I single-handedly won the case as a student against the well known Queen’s Counsel (QC), who was instructed by some of the leading solicitors and backed by law firms. I put forth my arguments against racial discrimination and how the law firms were misinterpreting the law. The Hon’ble Judge and the respected panellist at Bristol Employment Tribunal passed the judgment in my favour on account of my arguments.
I successfully defended my victory in the Employment Appellate Tribunal (EAT), London as well. Afterwards, they could either go to the Court of Appeal (CA), London or House of Lords, the UK, which the Law Firms had no intention of pursuing.
It was a major setback for them since a NON-EEA National Law Student single-handedly defeated them and put them back on the blackboard.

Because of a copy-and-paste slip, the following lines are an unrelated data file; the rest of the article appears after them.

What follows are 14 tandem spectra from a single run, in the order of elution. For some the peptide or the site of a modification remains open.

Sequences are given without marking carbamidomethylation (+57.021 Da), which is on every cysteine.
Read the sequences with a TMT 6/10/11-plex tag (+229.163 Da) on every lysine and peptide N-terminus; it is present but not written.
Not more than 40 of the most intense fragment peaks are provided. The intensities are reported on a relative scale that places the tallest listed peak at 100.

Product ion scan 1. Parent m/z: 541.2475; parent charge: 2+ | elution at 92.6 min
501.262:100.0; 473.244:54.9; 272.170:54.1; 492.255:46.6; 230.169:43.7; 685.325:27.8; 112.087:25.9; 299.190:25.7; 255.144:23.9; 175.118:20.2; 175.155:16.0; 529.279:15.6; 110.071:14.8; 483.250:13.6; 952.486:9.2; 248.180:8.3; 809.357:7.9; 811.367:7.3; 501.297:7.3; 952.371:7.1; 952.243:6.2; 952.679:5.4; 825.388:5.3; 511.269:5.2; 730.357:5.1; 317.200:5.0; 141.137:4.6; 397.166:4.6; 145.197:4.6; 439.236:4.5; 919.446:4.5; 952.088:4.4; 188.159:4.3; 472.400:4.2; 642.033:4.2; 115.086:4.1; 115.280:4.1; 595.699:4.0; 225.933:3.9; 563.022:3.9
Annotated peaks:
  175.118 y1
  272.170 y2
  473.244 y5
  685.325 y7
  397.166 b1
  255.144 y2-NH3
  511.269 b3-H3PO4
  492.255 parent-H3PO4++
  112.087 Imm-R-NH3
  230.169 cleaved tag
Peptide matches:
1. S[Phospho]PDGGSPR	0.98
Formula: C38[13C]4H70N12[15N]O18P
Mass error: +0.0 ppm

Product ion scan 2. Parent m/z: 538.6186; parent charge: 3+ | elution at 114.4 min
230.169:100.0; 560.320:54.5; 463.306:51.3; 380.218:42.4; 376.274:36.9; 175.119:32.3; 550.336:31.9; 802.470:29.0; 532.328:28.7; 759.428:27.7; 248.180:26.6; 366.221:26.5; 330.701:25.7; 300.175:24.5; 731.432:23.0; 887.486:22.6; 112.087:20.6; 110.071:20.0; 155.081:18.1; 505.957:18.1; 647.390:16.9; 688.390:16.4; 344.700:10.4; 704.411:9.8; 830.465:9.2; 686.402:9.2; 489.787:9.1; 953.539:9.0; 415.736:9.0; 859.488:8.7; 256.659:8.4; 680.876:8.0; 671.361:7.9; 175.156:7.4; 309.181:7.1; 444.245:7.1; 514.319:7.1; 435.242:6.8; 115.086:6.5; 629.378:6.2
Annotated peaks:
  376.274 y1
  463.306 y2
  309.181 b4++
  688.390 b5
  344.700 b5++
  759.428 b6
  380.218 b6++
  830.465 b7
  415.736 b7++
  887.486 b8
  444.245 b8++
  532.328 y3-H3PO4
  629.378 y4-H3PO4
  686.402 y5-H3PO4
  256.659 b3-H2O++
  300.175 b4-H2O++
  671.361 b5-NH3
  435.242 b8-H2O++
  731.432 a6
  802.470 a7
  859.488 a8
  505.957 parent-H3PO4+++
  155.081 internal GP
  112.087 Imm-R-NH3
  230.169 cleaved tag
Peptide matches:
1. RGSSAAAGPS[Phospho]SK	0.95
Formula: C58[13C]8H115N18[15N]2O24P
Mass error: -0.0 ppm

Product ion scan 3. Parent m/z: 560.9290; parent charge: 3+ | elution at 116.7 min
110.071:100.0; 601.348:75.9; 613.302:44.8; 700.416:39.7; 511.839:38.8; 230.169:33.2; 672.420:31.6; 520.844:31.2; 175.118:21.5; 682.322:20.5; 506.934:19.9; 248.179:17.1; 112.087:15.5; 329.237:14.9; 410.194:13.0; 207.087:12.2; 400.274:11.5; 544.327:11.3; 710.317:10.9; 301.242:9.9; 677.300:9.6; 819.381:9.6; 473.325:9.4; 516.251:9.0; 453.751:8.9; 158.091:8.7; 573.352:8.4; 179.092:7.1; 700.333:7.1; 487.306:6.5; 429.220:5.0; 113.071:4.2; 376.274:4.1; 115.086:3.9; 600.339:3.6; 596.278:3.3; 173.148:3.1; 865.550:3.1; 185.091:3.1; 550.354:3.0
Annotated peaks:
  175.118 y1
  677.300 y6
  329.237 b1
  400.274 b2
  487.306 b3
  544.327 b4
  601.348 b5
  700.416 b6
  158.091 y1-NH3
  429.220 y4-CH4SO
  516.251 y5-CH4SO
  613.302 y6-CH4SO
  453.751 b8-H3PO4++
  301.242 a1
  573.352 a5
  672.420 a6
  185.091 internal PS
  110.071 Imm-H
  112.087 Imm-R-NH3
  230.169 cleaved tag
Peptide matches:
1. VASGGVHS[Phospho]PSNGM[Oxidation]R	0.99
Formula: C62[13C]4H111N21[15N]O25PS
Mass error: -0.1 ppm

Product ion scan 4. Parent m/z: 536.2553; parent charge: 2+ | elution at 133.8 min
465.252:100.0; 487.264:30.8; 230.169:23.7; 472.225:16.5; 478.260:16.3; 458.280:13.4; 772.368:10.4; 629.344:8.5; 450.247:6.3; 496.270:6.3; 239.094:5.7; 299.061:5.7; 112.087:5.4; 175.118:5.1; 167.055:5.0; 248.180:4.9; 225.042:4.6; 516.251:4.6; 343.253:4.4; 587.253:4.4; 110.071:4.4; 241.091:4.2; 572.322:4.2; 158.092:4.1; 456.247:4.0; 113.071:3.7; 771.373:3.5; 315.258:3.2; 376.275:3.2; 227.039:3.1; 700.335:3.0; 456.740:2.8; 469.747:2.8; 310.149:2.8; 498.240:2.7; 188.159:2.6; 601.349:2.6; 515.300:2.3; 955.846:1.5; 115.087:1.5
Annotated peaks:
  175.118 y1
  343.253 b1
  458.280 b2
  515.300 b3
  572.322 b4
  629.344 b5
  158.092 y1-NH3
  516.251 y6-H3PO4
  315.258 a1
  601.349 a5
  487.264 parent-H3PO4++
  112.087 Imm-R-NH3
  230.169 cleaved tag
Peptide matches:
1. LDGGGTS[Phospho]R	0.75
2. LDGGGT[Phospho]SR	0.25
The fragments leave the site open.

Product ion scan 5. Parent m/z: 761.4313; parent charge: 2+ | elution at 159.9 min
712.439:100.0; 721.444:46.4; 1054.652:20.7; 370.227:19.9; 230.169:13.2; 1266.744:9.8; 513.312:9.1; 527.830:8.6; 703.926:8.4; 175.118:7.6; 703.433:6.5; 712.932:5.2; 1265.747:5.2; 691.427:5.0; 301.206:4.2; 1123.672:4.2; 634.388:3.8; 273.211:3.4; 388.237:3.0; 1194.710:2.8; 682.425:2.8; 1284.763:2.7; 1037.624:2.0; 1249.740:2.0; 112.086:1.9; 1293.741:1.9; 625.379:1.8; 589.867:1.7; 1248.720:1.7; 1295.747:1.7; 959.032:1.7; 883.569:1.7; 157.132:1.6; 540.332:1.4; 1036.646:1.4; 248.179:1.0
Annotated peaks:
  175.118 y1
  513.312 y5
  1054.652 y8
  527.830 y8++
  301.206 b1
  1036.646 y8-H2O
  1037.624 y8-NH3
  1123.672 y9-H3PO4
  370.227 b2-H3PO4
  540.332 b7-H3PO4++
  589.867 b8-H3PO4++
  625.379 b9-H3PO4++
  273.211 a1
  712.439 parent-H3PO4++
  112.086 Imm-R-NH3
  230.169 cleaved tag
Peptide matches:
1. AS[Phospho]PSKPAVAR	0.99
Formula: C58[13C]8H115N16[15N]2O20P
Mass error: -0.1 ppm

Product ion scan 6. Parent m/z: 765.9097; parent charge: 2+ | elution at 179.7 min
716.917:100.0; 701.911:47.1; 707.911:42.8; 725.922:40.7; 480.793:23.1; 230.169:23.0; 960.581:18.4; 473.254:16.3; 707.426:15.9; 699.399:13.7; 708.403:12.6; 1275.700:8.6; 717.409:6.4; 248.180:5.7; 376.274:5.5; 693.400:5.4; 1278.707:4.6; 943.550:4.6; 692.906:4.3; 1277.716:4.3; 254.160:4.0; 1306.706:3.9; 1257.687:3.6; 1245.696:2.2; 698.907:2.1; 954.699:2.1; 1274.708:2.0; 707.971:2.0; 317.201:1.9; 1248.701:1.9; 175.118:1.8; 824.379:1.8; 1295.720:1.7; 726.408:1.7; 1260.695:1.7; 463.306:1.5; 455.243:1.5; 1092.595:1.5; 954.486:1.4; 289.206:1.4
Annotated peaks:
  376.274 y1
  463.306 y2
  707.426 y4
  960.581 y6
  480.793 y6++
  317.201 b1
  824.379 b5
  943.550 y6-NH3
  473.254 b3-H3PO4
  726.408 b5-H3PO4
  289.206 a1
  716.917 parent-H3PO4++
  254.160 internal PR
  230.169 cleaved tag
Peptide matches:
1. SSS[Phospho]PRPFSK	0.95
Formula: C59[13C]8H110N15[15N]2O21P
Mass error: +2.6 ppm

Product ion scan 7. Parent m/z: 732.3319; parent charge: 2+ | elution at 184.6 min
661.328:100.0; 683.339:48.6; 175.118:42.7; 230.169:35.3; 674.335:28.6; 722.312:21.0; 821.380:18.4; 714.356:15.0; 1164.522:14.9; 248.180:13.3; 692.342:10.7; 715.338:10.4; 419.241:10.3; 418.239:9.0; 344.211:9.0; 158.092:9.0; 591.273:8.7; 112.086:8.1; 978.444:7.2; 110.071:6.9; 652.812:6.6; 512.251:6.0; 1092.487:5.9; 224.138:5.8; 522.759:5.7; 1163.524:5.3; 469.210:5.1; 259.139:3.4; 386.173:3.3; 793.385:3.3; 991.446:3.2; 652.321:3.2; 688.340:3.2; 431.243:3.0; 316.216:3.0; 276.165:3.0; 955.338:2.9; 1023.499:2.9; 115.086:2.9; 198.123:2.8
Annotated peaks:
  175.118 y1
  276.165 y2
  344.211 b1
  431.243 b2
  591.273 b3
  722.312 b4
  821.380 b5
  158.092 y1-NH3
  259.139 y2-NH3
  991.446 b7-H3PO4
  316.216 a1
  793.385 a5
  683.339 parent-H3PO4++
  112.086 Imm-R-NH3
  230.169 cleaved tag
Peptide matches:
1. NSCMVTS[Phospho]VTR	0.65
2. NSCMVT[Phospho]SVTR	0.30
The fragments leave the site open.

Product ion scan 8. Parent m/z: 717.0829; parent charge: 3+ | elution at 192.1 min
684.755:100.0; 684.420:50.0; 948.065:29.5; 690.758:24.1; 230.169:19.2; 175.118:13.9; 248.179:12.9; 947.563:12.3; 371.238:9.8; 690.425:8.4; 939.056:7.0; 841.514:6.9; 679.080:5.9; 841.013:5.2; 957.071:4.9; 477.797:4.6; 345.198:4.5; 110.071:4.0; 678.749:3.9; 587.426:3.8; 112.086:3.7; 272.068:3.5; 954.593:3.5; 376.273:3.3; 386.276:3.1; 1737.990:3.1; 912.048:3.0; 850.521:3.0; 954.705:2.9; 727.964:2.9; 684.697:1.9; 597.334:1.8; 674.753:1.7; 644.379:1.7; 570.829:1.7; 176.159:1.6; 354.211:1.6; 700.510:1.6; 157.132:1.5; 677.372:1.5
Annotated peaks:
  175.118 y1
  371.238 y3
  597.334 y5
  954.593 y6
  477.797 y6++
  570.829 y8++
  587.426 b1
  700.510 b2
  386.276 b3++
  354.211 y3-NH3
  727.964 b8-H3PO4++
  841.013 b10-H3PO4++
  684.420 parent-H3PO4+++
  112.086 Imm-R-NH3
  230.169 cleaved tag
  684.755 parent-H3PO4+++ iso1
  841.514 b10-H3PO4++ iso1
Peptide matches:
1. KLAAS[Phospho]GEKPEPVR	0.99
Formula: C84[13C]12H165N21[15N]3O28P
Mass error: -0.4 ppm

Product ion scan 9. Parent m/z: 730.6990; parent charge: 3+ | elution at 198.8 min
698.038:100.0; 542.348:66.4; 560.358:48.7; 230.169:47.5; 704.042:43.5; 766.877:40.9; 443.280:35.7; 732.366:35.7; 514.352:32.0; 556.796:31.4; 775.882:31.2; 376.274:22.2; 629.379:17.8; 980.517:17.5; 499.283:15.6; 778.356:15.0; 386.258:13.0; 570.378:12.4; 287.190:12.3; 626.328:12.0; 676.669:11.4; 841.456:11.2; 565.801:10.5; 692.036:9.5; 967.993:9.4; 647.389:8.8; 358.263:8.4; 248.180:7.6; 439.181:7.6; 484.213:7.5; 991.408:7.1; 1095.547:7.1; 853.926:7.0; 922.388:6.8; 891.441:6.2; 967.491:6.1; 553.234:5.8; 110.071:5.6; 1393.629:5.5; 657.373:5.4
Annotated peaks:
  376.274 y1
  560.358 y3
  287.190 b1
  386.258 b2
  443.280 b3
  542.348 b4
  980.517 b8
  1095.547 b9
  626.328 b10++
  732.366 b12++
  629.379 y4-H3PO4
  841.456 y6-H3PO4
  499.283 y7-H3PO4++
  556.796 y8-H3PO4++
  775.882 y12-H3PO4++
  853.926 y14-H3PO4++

This ruling has changed the entire recruitment process of UKBA and all the companies in all the fields in the UK.
8. Why do you think this systemic racism and xenophobia existed, which gave preference to Caucasians and native residents over people of colour?
The UKBA believed that only the UK and EEA (European Economic Area) Nationals would be suitable candidates for the job and should be preferred irrespective of merit.
The application of a non-EEA National, irrespective of his merit, would only be considered after he has passed all these almost impenetrable hurdles.
Interestingly, they made Standard Operating Procedure (SOP) Guidelines for companies. Some law firm partners even authored books as a guideline to follow the recruitment process, which was unfortunately entirely based on their misinterpretation of discriminatory laws and policies.
However, this position has changed post judgement of my case.
9. In your portfolio, you have mentioned that ‘fortune favours the bold and prepared minds’, and it’s evident that you have taken many decisions in your career that required courage. What would be your advice to young professionals who are fearful of change?